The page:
Tasty Toasted Kebabs @ Fun Galore, 234 Ballarat Road, Braybrook
Funny, eh, how almost all the palaver about Melbourne’s food trucks seem to imply they’re some cool, NEW thing,
That’s simply not the case – vehicular food delivery systems go way back in Australia, I’m guessing as far back as the horse-drawn variety as opposed to those mounted on internal combustion or steam engine vehicles.
And then there’s Mr Whippy and the kebab shacks that are festooned across the city.
Perhaps in the case of the latter it’s a matter of out of time, out of mind – the kebab shacks don’t come into their own until after midnight.
They’re far from our usual routine, but we’re on hols so the rule book is out the window.
Our sleep requirements have expanded to fit the extra time available, and – perversely – late nights are perfectly acceptable.
After his father has done with televised sport for the night, Bennie has glommed on to a screening of the 1955 flick The Tender Trap.
We don’t from whence does the lad’s penchant for vintage comics, cars, clothes, movies and so on come.
Sure, his dad and his mum are so inclined, but it hasn’t been forced down his throat.
Yet he’d happily prefer Louis Armstrong over the latest teeny bopper any day, and can equally happily disappear into old-school song-and-dance movies.
So I’m happy to let him suck up an hour or so of creepily sexist Frank Sinatra sparring with husband-chasing Debbie Reynolds – and even rise from the sofa for the occasion when he calls my bluff and quickly proffers an eager “Yes!” to the suggestion of a post-midnight snack.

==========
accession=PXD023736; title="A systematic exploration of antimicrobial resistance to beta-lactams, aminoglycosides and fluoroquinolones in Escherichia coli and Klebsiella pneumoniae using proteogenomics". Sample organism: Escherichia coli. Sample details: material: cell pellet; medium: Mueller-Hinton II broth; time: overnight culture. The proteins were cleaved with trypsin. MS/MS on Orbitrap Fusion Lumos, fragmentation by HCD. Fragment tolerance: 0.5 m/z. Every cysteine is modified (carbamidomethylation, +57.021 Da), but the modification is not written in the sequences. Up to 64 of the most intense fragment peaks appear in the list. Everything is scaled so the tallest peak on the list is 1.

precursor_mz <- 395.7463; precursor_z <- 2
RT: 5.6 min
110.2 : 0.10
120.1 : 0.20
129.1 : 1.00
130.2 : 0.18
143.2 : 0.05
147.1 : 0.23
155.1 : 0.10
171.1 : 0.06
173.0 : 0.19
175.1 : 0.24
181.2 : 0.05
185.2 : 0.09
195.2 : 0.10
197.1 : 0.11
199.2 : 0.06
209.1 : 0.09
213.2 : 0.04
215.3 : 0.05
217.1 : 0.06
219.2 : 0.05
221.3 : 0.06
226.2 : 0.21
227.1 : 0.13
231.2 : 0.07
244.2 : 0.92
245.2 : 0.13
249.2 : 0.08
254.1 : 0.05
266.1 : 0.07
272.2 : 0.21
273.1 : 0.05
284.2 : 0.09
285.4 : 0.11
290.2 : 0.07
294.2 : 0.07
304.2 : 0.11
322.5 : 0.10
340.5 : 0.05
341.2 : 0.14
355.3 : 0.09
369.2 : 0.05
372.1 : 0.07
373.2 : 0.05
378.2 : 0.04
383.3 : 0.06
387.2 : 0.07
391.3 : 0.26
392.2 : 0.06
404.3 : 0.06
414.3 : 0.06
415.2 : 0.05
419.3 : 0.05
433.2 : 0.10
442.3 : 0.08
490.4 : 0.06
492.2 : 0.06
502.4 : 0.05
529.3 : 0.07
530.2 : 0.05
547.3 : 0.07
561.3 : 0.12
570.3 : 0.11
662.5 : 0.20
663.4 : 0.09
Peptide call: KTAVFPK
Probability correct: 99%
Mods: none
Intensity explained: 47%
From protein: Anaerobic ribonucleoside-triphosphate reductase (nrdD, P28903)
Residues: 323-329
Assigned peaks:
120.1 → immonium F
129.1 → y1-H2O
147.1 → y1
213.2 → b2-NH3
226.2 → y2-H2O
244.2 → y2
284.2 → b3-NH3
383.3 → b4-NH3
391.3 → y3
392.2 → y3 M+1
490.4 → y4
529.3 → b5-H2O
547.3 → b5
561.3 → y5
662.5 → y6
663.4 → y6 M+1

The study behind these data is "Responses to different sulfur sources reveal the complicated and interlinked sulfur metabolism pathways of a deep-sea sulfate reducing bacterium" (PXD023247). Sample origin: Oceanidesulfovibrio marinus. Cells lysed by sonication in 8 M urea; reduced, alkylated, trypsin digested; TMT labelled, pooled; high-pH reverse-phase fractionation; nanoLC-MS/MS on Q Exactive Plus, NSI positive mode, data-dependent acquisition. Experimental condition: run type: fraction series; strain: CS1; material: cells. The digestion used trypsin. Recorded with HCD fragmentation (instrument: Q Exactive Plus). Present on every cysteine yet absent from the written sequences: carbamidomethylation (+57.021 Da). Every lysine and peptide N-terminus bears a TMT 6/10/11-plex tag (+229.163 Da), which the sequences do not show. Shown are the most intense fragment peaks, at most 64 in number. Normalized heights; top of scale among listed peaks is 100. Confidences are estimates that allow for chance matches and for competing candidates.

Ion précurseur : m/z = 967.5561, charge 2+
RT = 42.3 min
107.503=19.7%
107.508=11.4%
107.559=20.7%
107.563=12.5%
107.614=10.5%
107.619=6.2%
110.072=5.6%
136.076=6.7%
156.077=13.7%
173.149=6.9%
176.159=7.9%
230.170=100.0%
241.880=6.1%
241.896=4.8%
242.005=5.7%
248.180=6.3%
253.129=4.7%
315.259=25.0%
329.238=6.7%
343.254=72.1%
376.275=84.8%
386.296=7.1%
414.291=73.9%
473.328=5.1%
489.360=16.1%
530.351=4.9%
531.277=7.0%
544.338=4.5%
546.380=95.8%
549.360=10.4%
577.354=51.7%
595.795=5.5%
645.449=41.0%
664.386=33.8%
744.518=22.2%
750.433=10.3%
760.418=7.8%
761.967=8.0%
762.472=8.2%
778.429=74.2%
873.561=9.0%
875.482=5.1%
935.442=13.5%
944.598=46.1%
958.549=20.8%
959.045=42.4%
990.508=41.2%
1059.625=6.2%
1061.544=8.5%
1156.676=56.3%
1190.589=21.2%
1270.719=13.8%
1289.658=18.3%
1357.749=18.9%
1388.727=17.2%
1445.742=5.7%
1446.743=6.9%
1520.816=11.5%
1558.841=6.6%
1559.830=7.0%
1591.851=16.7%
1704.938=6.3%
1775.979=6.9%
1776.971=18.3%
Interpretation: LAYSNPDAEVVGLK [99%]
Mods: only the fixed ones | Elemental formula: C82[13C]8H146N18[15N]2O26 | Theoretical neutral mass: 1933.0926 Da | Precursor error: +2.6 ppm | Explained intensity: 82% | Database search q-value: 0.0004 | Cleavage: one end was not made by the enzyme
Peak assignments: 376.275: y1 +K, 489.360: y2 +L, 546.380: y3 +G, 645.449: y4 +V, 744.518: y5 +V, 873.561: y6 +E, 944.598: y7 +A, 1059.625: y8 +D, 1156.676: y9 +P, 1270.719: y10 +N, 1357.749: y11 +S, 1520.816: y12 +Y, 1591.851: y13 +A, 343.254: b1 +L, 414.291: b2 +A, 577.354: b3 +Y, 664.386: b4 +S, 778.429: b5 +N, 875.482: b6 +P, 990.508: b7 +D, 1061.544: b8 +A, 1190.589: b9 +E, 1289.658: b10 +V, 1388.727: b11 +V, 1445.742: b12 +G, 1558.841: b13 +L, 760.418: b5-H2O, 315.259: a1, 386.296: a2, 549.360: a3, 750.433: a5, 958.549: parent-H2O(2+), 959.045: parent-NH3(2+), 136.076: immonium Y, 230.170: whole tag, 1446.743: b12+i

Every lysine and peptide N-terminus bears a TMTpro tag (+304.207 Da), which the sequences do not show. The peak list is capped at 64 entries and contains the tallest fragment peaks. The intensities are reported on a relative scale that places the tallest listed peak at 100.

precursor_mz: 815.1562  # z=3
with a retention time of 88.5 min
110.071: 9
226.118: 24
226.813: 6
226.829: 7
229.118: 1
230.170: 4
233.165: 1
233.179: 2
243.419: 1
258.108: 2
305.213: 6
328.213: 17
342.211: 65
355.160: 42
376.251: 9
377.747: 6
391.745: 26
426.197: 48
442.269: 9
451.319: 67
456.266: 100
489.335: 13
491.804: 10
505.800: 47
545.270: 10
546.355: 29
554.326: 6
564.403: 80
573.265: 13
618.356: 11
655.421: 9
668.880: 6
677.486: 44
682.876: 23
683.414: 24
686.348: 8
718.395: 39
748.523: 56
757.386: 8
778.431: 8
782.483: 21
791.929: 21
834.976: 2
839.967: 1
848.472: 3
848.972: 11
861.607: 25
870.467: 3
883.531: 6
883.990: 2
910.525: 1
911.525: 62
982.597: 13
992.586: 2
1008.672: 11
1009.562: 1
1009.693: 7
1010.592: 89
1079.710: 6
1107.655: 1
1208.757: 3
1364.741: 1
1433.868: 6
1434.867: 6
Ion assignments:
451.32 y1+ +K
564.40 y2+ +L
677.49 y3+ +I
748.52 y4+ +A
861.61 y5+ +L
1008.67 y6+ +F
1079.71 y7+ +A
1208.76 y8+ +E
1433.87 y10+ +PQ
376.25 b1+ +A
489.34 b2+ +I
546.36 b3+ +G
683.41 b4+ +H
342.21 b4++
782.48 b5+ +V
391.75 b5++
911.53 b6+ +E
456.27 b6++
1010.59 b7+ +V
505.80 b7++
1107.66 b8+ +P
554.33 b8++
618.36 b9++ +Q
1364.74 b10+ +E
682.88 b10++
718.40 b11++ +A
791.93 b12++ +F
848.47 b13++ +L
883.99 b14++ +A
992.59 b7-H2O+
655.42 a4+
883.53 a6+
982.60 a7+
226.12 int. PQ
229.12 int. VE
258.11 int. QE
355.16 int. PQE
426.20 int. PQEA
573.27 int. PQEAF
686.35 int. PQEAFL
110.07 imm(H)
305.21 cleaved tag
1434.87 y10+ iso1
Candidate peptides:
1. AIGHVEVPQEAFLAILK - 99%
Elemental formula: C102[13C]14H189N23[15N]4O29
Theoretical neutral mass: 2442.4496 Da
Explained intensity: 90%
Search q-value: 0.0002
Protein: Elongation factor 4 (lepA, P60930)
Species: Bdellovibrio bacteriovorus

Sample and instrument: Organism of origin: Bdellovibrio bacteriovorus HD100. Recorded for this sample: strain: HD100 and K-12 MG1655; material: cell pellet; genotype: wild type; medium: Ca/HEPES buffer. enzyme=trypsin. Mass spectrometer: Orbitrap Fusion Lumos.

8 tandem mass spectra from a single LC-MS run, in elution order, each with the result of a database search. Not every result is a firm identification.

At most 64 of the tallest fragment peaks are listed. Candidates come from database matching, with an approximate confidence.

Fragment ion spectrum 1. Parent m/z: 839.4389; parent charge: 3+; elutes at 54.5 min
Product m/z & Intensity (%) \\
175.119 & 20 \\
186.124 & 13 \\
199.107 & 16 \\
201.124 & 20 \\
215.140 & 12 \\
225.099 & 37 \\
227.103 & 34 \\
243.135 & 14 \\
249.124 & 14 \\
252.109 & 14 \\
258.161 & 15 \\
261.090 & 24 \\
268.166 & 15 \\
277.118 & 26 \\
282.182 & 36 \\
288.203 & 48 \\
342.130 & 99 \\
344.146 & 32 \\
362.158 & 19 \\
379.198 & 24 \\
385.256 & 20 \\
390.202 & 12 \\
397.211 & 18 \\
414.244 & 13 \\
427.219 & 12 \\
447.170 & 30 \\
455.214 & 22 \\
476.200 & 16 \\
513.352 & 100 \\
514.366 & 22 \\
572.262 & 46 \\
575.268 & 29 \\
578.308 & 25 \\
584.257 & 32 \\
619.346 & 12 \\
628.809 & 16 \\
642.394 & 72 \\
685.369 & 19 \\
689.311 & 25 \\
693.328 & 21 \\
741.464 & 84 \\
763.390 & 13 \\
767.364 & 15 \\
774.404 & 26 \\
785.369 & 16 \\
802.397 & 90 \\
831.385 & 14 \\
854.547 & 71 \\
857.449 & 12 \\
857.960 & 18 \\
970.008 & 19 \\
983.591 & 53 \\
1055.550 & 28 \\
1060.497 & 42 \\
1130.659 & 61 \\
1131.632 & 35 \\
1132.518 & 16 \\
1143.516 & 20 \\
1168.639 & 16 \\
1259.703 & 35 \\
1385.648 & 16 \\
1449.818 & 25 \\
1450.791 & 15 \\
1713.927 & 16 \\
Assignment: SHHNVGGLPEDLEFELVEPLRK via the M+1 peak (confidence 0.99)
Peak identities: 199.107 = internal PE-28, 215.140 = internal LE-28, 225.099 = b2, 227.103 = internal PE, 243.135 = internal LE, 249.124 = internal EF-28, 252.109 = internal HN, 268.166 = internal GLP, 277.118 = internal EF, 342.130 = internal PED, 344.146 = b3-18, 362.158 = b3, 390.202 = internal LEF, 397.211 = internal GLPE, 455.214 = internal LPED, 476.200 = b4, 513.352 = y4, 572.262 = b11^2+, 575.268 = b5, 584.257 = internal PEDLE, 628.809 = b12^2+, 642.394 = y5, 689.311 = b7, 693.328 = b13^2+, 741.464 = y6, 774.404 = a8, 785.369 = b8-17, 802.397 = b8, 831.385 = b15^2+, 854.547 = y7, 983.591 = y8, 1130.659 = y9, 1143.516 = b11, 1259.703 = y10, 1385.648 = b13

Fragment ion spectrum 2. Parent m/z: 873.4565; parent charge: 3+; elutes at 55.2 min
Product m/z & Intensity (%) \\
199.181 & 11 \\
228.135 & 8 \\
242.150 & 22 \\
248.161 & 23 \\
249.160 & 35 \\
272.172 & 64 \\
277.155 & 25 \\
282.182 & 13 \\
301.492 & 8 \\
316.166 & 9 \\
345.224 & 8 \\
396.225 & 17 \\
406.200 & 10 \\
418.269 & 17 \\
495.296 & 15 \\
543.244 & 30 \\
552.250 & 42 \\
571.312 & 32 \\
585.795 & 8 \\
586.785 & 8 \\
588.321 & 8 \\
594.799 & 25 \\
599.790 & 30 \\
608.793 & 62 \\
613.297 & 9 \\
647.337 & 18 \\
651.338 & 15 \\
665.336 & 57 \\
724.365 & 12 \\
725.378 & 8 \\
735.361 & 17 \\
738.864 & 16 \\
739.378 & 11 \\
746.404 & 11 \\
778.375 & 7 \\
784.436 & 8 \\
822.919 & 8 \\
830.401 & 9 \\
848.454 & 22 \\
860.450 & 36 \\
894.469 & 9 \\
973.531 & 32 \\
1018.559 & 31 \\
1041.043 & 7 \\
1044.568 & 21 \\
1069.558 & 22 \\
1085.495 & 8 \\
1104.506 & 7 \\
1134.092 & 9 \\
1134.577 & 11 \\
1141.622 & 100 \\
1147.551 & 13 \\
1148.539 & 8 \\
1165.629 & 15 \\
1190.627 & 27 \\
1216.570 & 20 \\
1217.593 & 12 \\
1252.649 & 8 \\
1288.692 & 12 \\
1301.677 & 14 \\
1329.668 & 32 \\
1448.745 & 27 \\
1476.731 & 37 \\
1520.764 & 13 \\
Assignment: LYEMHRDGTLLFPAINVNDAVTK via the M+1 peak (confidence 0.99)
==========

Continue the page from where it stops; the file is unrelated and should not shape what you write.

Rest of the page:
Then off we go …
We reject one Ballarat Road, ahem, establishment on the grounds it looks rather forlorn and lacks even the most rudimentary seating, ahem, facilities.
And thus we front at Fun Galore and the kebab shack run by a friendly fellow named Abdul.
He’s been tending this particular patch for six years and runs other shacks on Sydney Road and Flinders Street.
In those six years, he tells us, there have been only a couple of instances of rowdy, drunken or abusive behaviour.
“People are looking for something good to eat so are nearly always polite and friendly,” he says.
That’s certainly the case on the night we visit, with about 20 or so customers coming and going in the 20 minutes we’re hanging around.
These folks keep mostly to themselves.
What surprises somewhat is that in being outright Caucasian, Bennie and I are in a small minority, with most punters being of Asian persuasion, including the Sub-Continental variety, with some representation from Pacific and African parts of the world.
Why should this surprise? This is the western suburbs, this is Braybrook – what the hell did I expect?
Our chicken kebabs cost $8 and are tasty.
Thankfully, Abdul uses Lebanese-style pita bread, so our snacks are without the significantly greater weightiness that would come with Greek-style pita or Turkish bread.
Our kebabs have been toasted so the bread is quite pleasingly crisp, yet the salad bits inside retain their crispness.
The chicken meat, for mine, gets lost among its fellow ingredients, including plenty of garlic and chilli sauces.
But perhaps that’s no bad thing.
Then it’s home and bed for us.